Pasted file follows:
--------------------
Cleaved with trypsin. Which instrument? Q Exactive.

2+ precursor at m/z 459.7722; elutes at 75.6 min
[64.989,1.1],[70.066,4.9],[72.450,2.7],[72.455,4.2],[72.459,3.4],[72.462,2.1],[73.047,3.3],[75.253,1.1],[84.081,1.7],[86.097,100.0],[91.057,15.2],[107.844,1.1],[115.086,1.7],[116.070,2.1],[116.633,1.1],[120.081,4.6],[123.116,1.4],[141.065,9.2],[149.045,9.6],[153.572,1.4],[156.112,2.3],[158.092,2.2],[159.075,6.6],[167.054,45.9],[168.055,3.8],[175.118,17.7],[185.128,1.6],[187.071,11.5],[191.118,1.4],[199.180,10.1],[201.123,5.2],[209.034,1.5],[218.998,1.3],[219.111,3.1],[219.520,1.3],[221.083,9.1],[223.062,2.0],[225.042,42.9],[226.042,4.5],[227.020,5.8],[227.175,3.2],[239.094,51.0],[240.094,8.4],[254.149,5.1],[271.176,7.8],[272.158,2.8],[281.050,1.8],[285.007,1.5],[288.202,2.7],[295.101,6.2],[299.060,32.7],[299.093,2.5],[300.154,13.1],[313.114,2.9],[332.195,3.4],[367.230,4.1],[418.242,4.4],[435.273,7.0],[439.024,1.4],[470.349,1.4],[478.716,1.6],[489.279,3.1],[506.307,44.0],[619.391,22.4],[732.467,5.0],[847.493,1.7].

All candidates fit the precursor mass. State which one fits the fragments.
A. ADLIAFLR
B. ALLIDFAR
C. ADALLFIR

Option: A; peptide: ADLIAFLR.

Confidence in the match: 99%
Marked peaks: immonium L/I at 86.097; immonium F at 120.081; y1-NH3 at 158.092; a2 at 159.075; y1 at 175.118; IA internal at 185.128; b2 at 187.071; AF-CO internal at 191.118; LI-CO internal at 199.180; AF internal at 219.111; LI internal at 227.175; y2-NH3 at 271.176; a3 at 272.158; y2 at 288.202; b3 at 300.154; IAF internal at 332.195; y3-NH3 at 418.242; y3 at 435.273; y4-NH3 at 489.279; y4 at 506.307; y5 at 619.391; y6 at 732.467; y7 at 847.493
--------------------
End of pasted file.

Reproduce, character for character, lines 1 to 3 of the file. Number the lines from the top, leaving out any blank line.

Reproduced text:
Cleaved with trypsin. Which instrument? Q Exactive.

2+ precursor at m/z 459.7722; elutes at 75.6 min
[64.989,1.1],[70.066,4.9],[72.450,2.7],[72.455,4.2],[72.459,3.4],[72.462,2.1],[73.047,3.3],[75.253,1.1],[84.081,1.7],[86.097,100.0],[91.057,15.2],[107.844,1.1],[115.086,1.7],[116.070,2.1],[116.633,1.1],[120.081,4.6],[123.116,1.4],[141.065,9.2],[149.045,9.6],[153.572,1.4],[156.112,2.3],[158.092,2.2],[159.075,6.6],[167.054,45.9],[168.055,3.8],[175.118,17.7],[185.128,1.6],[187.071,11.5],[191.118,1.4],[199.180,10.1],[201.123,5.2],[209.034,1.5],[218.998,1.3],[219.111,3.1],[219.520,1.3],[221.083,9.1],[223.062,2.0],[225.042,42.9],[226.042,4.5],[227.020,5.8],[227.175,3.2],[239.094,51.0],[240.094,8.4],[254.149,5.1],[271.176,7.8],[272.158,2.8],[281.050,1.8],[285.007,1.5],[288.202,2.7],[295.101,6.2],[299.060,32.7],[299.093,2.5],[300.154,13.1],[313.114,2.9],[332.195,3.4],[367.230,4.1],[418.242,4.4],[435.273,7.0],[439.024,1.4],[470.349,1.4],[478.716,1.6],[489.279,3.1],[506.307,44.0],[619.391,22.4],[732.467,5.0],[847.493,1.7].